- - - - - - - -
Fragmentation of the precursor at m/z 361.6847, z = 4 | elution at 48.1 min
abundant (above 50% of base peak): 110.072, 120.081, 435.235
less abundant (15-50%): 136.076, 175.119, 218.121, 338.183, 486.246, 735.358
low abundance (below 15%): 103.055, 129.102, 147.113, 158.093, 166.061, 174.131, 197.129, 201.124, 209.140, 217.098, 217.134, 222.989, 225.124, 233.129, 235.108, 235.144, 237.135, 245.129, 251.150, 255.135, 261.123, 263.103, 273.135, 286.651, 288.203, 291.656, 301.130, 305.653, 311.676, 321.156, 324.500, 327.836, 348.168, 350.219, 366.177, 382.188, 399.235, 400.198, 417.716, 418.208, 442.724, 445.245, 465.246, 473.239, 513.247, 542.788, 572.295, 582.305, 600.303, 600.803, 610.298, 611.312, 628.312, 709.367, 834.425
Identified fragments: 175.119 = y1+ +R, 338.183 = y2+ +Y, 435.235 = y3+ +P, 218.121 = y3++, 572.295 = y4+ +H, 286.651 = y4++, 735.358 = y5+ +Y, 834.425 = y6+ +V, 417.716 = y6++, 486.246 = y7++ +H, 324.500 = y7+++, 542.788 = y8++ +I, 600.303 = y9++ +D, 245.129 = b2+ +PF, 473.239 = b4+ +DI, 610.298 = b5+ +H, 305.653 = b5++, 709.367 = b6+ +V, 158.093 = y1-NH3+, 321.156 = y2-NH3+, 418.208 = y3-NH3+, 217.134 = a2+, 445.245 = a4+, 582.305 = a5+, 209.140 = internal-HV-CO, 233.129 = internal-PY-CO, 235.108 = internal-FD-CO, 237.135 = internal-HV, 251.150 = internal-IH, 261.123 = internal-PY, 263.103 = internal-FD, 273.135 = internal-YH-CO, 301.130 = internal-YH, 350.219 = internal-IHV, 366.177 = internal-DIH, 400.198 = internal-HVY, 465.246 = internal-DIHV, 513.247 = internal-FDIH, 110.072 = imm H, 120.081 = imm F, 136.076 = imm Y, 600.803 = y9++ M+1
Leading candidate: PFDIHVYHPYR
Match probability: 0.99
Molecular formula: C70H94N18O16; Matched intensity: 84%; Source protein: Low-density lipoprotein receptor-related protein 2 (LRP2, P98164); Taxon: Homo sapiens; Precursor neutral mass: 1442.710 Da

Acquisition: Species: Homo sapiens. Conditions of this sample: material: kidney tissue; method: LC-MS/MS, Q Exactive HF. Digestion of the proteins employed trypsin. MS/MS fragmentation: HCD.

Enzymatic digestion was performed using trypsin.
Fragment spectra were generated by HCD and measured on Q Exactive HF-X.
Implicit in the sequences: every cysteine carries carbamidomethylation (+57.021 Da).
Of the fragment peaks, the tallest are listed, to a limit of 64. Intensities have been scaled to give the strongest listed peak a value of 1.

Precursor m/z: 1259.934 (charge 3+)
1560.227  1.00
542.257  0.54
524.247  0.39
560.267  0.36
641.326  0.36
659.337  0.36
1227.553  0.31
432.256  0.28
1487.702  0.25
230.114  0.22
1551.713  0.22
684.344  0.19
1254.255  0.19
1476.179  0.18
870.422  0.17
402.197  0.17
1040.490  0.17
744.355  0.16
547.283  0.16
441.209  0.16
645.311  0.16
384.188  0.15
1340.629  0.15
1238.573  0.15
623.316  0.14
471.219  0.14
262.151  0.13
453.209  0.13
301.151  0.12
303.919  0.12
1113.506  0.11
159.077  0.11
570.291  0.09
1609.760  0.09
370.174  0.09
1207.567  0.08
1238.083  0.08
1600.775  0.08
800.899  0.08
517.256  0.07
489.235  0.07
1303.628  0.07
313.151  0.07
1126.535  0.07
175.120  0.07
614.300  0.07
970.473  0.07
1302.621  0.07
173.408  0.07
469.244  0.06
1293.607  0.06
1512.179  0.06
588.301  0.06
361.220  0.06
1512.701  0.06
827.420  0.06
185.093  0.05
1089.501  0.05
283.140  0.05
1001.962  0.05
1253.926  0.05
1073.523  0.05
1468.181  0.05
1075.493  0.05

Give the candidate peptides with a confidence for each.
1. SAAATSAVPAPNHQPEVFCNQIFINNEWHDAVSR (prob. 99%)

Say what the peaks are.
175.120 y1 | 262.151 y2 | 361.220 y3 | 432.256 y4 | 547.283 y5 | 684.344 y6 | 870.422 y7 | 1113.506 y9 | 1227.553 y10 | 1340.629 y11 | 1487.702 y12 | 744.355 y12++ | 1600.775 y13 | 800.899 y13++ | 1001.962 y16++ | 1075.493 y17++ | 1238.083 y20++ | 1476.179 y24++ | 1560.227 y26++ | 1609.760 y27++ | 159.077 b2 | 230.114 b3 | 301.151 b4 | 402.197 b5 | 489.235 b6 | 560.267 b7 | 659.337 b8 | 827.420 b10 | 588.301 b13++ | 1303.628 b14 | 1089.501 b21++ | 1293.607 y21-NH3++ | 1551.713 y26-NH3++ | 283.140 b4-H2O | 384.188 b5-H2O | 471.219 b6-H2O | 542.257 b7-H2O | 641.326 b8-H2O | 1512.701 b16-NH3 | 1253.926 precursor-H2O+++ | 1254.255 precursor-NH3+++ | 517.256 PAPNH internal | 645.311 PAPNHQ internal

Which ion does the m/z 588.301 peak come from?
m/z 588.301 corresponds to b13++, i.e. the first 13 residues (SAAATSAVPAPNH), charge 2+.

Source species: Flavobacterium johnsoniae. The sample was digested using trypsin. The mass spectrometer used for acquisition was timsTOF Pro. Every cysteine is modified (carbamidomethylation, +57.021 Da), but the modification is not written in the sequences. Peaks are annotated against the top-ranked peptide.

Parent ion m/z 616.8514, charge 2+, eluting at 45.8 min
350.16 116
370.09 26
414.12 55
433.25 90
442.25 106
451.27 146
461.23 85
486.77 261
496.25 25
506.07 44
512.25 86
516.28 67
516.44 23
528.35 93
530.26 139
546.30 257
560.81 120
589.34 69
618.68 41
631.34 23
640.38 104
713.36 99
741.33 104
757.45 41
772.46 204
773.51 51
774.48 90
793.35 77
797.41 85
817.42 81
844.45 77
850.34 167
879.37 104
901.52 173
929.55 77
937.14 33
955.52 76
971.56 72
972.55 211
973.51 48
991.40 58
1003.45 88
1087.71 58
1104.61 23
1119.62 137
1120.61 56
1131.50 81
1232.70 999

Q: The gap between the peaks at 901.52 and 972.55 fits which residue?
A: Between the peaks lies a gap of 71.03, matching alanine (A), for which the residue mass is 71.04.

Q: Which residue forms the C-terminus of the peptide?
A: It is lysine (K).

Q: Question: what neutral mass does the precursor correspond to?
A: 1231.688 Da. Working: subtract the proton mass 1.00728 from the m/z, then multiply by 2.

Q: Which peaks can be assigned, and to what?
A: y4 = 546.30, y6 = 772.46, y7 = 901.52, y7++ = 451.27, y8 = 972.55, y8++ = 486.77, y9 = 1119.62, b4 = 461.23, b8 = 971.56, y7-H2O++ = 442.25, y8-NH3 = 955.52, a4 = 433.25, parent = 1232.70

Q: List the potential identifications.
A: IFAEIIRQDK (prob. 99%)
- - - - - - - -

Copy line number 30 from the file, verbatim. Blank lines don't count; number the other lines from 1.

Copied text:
402.197  0.17